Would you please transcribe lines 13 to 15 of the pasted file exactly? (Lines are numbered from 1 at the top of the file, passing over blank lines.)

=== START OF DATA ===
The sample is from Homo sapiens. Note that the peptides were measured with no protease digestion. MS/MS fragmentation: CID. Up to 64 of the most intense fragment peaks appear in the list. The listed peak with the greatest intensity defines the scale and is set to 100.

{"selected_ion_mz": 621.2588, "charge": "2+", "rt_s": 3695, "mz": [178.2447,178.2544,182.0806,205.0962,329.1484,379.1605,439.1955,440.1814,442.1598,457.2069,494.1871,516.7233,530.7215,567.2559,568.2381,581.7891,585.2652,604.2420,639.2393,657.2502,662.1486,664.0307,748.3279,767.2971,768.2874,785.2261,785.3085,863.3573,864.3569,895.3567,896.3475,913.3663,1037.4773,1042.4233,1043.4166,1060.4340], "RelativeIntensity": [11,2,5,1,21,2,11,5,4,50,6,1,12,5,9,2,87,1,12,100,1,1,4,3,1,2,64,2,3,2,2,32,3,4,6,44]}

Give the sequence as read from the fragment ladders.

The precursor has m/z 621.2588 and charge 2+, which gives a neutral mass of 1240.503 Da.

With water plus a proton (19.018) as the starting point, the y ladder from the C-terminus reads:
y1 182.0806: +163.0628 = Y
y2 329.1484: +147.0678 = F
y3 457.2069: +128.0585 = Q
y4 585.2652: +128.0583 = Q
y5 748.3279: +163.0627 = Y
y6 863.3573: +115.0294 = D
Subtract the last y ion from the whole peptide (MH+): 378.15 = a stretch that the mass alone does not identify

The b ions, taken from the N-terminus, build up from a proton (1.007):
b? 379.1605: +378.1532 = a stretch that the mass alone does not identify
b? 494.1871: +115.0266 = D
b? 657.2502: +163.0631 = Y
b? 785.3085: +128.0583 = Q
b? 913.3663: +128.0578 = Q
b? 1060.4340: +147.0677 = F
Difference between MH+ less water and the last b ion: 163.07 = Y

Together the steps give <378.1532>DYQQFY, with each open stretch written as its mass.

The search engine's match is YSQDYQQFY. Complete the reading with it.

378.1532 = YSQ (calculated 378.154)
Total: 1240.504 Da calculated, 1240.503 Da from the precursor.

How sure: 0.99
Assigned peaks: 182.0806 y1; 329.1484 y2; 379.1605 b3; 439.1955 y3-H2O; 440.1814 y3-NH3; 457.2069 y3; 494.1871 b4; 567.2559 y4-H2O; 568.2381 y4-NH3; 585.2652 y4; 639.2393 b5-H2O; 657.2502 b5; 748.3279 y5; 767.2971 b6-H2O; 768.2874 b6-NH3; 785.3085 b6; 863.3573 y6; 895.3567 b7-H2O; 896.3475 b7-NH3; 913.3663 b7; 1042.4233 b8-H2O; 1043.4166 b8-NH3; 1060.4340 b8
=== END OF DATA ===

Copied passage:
The b ions, taken from the N-terminus, build up from a proton (1.007):
b? 379.1605: +378.1532 = a stretch that the mass alone does not identify
b? 494.1871: +115.0266 = D